Borneo is filled with many different ethnic groups that have traditionally lived sustainably off the forest. The Penan are one of the last groups of hunter-gatherers that reside in Borneo. Take an adventure up the Baram River and experience how the Penan live. The forest is prehistoric and the Penan are the true experts of the rainforest. Let them share their vast knowledge from medicinal value in plants to how to set up a Penan jungle camp in less than an hour. The Penan still have a strong culture and have many spiritual beliefs that are connected to the forest. Spend a few days camping in the forests, hiking to beautiful waterfalls, climbing unclimbed mountains, and absorbing insight on the forest. Do a homestay and spend time with a host family and see how they go about their daily lives. The Upper Baram is truly an untouched wilderness, with limited or no contact with the outside world.
This temple site is one of the most magnificent on the globe. Build over a period of 230 years about 900 years ago the Bagan's kings managed to build as many as 4400 temples on the flat plain where the Irrawaddy River makes a bend. Today the temples show centuries of neglect and decline, which just add to the mystery of the place. All temples are different and many are open, so it's possible to explore the inside passageways with old Buddhist murals and huge Buddha statues. Do the sight seeing by horse cart and climb one of the less famous but tallish temples at dusk for the mandatory sunset viewing. It's one of those settings that give sunset viewing its reputation.
Hsipaw is a very lovely little town with a beautiful setting among green fields and a backdrop lush hills. Not much is happening here. The market is well stock and bustling in the mornings when villages people come in, and there are some pretty walks through rice fields to nearby villages and hills - and that is pretty much it. Well, that's not entirely true for Hsipaw has its own Shan palace, which housed the last Prince and Princess of Hsipaw who was deposed in 1962 during the military takeover. Maybe Hsipaw charm lies in the fact that you can rest and reflect, instead of feeling obligated to see another pagoda.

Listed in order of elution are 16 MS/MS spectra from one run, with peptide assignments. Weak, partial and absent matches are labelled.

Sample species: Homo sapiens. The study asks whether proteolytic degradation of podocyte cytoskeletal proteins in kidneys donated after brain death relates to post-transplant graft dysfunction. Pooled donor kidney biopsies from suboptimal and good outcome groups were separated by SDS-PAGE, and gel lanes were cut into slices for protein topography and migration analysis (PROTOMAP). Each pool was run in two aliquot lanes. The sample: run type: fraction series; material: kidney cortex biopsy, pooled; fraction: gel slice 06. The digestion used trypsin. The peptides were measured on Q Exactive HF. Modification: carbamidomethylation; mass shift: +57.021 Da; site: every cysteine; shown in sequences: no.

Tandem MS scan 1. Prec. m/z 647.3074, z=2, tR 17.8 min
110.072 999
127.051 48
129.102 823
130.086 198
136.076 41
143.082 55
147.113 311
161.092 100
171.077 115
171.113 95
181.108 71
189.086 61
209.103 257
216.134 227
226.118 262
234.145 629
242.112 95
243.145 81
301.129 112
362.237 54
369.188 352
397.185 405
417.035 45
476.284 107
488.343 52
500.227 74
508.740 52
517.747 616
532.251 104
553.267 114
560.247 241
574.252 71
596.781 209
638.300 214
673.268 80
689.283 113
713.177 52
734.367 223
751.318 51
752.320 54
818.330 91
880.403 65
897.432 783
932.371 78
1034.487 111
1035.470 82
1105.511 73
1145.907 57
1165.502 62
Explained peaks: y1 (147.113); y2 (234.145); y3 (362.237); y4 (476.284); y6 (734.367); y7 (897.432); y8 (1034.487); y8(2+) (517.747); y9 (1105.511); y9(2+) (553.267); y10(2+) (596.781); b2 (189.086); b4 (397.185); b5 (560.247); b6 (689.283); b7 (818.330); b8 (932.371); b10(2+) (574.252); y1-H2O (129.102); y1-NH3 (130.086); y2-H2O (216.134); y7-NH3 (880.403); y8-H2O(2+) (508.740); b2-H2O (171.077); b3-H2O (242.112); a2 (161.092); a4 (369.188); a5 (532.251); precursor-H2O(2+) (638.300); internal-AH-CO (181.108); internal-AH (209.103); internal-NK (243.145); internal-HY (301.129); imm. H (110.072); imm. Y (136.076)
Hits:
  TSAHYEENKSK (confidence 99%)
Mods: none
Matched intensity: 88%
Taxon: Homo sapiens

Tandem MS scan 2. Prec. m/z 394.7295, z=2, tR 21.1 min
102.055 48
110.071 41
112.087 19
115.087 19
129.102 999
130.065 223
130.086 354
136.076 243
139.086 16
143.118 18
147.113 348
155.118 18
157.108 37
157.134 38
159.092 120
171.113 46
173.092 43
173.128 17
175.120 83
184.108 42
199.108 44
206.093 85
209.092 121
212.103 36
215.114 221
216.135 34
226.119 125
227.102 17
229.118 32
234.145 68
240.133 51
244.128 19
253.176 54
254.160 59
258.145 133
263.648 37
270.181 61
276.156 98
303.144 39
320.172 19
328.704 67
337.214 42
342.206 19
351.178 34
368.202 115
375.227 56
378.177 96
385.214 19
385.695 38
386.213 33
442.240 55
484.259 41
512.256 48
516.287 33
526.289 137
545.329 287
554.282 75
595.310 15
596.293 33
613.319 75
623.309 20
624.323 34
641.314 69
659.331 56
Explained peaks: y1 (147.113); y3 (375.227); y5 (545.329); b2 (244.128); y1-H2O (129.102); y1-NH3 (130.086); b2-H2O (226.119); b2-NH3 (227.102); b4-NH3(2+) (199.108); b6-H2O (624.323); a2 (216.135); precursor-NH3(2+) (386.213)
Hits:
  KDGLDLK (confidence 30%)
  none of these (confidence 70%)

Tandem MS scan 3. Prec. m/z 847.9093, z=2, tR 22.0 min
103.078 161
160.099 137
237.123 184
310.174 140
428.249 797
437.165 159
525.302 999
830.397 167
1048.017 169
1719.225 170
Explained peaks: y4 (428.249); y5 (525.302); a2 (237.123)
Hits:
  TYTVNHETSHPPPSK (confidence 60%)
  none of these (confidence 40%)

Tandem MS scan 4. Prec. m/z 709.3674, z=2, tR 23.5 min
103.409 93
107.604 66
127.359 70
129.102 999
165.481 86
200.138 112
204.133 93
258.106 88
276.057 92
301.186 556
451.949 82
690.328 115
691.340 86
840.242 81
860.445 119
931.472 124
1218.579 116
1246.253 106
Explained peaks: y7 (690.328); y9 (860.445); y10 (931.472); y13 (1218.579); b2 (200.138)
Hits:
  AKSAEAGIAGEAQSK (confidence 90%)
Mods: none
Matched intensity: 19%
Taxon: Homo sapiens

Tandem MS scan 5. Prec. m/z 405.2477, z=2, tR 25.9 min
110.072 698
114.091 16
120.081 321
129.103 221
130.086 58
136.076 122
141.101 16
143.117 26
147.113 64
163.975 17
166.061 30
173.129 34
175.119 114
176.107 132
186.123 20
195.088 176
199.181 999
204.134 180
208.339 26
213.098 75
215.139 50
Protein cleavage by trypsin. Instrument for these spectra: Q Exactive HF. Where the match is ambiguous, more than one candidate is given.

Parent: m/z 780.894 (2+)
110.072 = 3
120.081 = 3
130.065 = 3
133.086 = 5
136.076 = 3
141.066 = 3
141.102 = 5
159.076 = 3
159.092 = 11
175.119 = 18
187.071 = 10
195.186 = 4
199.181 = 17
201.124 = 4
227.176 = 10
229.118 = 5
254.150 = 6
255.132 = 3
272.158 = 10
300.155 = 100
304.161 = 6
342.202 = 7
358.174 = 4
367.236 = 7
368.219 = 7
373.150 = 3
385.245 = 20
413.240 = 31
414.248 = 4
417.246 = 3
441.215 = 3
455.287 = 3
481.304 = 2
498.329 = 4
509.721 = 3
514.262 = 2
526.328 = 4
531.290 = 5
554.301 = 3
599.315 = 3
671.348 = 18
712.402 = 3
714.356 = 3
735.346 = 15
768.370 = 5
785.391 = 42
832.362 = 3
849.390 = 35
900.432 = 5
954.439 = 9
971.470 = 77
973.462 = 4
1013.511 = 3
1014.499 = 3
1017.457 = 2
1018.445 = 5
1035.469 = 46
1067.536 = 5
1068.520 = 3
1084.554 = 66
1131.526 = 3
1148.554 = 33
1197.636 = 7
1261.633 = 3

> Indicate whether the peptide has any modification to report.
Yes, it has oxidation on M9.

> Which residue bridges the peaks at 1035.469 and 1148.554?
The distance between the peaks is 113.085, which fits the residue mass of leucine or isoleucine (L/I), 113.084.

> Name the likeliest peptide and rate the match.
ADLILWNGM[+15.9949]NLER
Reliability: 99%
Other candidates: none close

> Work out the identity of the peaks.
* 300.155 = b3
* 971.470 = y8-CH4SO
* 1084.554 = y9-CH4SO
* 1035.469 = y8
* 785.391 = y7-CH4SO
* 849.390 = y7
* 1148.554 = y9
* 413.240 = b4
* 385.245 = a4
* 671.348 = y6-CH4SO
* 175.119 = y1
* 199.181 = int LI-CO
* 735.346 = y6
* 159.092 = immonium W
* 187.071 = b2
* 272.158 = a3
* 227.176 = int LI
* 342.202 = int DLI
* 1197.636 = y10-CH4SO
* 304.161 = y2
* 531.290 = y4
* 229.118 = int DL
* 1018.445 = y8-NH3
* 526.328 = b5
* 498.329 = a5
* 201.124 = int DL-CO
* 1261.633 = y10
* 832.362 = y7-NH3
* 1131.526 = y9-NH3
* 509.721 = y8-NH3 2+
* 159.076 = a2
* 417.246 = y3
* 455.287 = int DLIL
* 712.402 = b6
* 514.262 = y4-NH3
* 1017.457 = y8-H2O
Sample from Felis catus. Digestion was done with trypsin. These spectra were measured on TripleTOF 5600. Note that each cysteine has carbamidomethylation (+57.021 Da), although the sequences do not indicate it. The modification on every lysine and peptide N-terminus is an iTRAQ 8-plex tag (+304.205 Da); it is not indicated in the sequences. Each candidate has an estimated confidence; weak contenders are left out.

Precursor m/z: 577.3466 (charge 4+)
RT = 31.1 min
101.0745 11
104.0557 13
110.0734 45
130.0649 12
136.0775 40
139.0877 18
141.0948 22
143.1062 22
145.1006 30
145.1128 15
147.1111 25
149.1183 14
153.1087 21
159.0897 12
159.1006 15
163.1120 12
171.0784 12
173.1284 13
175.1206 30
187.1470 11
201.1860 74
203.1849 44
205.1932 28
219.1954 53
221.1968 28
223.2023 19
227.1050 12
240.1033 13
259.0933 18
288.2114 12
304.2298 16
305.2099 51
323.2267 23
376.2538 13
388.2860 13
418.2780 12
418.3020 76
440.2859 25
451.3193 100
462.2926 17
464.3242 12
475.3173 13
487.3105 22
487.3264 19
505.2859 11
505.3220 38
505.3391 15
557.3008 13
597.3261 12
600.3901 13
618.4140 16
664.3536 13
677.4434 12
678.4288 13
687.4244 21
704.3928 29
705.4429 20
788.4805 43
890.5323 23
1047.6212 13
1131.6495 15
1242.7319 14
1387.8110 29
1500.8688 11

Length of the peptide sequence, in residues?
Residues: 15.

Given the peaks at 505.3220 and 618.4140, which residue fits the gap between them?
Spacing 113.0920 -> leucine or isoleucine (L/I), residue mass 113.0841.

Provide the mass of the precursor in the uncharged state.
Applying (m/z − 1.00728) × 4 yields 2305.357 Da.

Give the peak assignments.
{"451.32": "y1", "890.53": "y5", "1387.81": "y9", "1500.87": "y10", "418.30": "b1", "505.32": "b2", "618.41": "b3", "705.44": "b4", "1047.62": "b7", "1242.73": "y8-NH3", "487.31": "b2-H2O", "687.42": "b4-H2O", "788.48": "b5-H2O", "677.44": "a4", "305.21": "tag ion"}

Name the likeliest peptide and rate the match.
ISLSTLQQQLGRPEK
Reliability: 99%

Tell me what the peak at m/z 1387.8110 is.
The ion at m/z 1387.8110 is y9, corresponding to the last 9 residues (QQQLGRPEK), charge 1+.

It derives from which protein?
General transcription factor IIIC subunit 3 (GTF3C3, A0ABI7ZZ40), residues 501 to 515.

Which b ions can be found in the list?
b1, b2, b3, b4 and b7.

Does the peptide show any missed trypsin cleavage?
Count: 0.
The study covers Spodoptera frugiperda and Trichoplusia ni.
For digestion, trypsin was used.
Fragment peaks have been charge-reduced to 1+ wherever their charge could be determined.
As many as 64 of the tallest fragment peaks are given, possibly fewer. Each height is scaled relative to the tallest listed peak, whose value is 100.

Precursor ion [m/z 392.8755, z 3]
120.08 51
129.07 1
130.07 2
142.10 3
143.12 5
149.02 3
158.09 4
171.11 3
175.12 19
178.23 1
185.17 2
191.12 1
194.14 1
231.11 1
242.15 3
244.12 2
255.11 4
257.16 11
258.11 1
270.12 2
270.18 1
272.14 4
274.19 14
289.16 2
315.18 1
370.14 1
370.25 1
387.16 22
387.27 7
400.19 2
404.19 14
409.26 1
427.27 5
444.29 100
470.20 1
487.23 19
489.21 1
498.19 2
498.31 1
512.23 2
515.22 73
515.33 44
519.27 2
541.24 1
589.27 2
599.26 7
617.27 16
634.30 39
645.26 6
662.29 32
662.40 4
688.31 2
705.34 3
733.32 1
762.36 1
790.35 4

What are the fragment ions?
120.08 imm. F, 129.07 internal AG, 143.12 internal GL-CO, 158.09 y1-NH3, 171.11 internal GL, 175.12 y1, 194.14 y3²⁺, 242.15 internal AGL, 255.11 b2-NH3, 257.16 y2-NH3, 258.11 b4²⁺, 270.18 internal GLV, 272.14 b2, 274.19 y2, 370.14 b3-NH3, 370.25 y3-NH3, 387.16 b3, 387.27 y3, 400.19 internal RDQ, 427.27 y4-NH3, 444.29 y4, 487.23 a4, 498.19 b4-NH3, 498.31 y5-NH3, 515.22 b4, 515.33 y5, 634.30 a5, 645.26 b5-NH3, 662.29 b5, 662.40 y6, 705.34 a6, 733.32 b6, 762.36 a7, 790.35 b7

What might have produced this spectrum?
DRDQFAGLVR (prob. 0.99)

Inle Lake is a very pretty place and one of Myanmar's major attractions. The mountain lake (880 m) lies in the Shan State and is home to several unique things like the leg rowing fishermen, stilt villages with floating gardens, and the cat jumping monastery of Ngaphechaung. If you want to take in everything the lake has to offer, it will be a long day including a bit of sightseeing along the shores, where the golden stupas stand and the non-floating markets are. A must see if you choose to go to Myanmar.
Kalaw is a small hill town nested among rolling mountains. It sprawls over several hills and is centered around the market. But travellers are not coming to Kalaw for shopping, but to go trekking in the green mountains and, particular, visit minority villages of the Palaung or Pa-O tribes. Trekking options range from easy half day treks over harder ones to multiple days, even all the way to Inle Lake. Though these villages only are accessible by foot some have been modernised, but you still find traditional longhouses, where several families live, and village monasteries. Expect trekking along muddy trails with beautiful views over sloping tea plantation. For the best experience, find a knowledge guide in Kalaw who knows the villages and people there.
Myanmar is full of long lost places and the little mountain town of Pyin U Lwin is just such example. Located at about 1000m in the cool hills it makes a great getaway from the hot Mandalay in summertime. Sweater shops are the hot thing here and occupy some of the grand old colonial houses that stand along the main street. Tea houses are hidden in the side alleys along with the mosque, church, Buddhist monastery, and even a Chinese temple. Beside bike cycles, the primary transportation is horse wagons and the railway pass by here, making it a grateful stop on the way northeast.